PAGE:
Comparing two methods
Under the income approach, future cash flow drives value. Although that sounds simple, there are several methods that fall under the income approach, including discounted cash flow and capitalization of earnings. How do these two commonly used methods compare and which one is appropriate for a specific investment? Here are some answers to help clarify matters.
The International Glossary of Business Valuation Terms defines discounted cash flow as “a method within the income approach whereby the present value of future expected net cash flows is calculated using a discount rate.” In other words, this method entails these basic steps:
Compute future cash flows. In terms of cash flow, potential investors are generally trying to determine what’s in it for them and an acceptable return on investment. Often the starting point for estimating expected cash flow over a discrete discounting period of, say, five or seven years, is based on historical earnings. Then, the valuation expert calculates a terminal (or residual) value, which, in theory, represents how much the business could be sold for after the discrete discount period. (In reality, the business probably won’t be sold at that time, however.)
Discount future cash flows to present value. The valuation expert adjusts the cash flow forecast to present value using a discount rate based on the risk of the investment. If equity cash flows are computed in the first step, they’re discounted using the cost of equity. Conversely, if cash flows to both equity and debt investors are computed, they’re discounted using the weighted average cost of capital.
The value of the business is represented by the sum of those present values represents. The valuation professional may also need to subtract interest-bearing debt to arrive at the value of equity, depending on the nature of the expected cash flows that are discounted.
Fundamentals of capitalization
The same valuation glossary defines capitalization of earnings as “a method within the income approach whereby economic benefits for a representative single period are converted to value through division by a capitalization rate.” Although this sounds similar to the discounted cash flow method, it’s actually simpler. (Note: The term “earnings” typically refers to cash flow when valuation experts use this method, because capitalization rates are based on discount rates used in the discounted cash flow method.)
This method assumes that future cash flow will grow at a slow, steady pace into perpetuity, instead of calculating cash flows over a discrete discount period based on varying growth and performance assumptions. The method is based on the assumption that a single period (with modest adjustments for growth) provides a reliable estimate of what the business will generate for investors in the future.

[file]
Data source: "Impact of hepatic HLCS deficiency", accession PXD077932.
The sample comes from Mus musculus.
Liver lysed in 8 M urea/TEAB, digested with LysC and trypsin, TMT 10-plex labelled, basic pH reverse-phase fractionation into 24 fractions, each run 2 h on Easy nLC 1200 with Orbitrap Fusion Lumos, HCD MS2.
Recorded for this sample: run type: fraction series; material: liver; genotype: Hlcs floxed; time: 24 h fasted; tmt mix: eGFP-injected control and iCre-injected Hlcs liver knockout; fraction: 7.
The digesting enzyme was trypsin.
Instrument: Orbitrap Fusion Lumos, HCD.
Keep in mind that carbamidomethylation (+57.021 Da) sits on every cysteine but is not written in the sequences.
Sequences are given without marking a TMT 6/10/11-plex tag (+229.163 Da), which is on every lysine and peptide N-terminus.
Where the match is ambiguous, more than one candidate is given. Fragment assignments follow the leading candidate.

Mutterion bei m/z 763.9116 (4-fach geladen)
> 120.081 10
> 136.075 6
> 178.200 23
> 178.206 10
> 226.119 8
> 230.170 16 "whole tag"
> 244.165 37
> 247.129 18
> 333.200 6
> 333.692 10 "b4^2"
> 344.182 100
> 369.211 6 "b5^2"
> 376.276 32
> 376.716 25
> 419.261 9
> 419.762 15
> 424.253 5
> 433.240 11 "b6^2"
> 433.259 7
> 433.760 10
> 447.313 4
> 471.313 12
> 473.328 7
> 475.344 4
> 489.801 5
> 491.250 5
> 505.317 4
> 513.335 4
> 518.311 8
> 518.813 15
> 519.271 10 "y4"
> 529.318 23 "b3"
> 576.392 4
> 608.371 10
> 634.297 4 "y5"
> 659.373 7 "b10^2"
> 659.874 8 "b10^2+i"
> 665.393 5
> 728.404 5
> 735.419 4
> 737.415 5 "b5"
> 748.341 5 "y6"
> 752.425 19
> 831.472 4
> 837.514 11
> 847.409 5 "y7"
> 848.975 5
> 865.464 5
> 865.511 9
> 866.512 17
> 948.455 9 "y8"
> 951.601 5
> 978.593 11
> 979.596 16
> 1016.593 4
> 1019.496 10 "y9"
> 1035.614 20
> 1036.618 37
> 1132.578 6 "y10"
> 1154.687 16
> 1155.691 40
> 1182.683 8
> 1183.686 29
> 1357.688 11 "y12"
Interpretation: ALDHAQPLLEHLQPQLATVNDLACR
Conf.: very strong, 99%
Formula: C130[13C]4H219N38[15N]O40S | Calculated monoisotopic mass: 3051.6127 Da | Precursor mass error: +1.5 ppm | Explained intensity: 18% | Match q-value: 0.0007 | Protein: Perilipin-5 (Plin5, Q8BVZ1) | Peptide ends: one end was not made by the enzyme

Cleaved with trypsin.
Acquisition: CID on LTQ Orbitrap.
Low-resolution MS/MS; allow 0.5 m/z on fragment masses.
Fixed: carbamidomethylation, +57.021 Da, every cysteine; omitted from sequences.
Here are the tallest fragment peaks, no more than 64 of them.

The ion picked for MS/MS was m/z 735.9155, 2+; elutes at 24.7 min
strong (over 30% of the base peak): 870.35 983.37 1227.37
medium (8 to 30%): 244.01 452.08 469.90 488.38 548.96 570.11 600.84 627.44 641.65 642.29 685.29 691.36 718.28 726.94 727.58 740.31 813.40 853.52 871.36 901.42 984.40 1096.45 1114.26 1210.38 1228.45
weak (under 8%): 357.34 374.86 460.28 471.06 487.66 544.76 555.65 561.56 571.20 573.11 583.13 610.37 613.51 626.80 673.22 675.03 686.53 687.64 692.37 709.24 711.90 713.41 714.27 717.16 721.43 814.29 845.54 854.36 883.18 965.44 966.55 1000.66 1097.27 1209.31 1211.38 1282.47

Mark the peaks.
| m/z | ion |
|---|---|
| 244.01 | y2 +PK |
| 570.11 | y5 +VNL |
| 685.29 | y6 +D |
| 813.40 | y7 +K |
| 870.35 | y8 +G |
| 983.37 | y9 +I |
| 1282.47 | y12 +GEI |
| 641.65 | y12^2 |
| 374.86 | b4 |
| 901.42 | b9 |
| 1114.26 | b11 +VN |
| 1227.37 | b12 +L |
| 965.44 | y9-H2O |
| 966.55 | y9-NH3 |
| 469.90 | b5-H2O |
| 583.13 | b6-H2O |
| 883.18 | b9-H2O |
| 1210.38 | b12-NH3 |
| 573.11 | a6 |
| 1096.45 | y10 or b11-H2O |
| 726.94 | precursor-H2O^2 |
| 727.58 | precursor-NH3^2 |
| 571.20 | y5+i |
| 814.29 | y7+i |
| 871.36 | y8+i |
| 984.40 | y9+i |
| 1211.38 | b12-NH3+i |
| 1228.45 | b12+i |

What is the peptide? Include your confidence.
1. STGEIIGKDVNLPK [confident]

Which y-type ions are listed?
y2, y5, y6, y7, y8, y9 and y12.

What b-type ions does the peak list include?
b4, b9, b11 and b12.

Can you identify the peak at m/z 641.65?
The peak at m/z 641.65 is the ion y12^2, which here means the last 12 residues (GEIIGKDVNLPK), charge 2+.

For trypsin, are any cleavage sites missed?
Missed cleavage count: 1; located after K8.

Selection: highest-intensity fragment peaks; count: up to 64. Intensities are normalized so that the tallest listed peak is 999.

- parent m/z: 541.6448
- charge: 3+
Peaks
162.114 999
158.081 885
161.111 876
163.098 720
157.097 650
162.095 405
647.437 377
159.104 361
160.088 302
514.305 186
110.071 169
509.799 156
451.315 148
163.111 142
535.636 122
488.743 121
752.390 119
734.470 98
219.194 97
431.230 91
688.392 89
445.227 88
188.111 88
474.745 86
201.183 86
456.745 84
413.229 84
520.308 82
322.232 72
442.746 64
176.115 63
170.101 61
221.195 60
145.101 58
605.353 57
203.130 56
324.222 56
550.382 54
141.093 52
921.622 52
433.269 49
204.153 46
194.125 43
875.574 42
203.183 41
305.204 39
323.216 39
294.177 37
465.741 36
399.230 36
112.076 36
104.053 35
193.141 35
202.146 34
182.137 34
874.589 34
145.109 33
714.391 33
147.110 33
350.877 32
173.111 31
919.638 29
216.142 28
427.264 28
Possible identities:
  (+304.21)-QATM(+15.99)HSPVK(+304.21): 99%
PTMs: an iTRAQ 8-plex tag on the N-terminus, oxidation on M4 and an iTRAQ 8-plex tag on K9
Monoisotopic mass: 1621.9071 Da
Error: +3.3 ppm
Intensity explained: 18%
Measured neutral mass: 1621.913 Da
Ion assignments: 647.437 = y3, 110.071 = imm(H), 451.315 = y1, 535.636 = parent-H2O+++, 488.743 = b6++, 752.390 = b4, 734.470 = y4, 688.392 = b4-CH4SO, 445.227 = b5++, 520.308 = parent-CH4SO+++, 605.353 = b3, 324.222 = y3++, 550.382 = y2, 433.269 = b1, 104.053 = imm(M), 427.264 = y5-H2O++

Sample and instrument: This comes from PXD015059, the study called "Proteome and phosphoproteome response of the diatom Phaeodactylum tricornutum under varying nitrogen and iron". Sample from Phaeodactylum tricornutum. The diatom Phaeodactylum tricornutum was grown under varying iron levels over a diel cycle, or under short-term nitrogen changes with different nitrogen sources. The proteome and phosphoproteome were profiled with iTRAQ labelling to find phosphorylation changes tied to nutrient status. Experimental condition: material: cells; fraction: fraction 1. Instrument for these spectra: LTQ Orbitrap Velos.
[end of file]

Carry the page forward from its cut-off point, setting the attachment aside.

As such, this method requires two simplified steps:
- Compute expected cash flow for a single period.
- Divide cash flow from the single period by a capitalization rate.
A critical component of this method is the long-term sustainable growth rate. Under the Gordon Growth Model — which is often used to value perpetuities — cash flow from a single period is multiplied by one plus the long-term growth rate. Then, the long-term growth rate is subtracted from the discount rate to arrive at a capitalization rate. Again, depending on the nature of the expected cash flow, the valuation professional may also need to subtract interest-bearing debt to arrive at the value of equity.
How to decide which method to use
Which method is more appropriate for a particular investment? In general, the discounted cash flow method provides greater flexibility if management expects short-term fluctuations in growth, revenue and expenses, leverage, working capital needs and capital expenditures. It’s particularly useful for high-growth businesses and start-ups that aren’t yet profitable — or when calculating damages over a finite period.
On the other hand, the capitalization of earnings method is often applied by established businesses with stable earnings because they generally find it easier and equally reliable. This method is also convenient when valuing a business for litigation purposes because it’s easier to explain to a judge or jury than a sophisticated discounted cash flow model. However, the discounted cash flow method is widely accepted in more sophisticated courts, such as the U.S. Tax Court or federal courts.
Expertise is essential
It’s critical to contact a credentialed valuation professional for more information on how these methods work. They can help you decide whether these methods are right for a particular investment.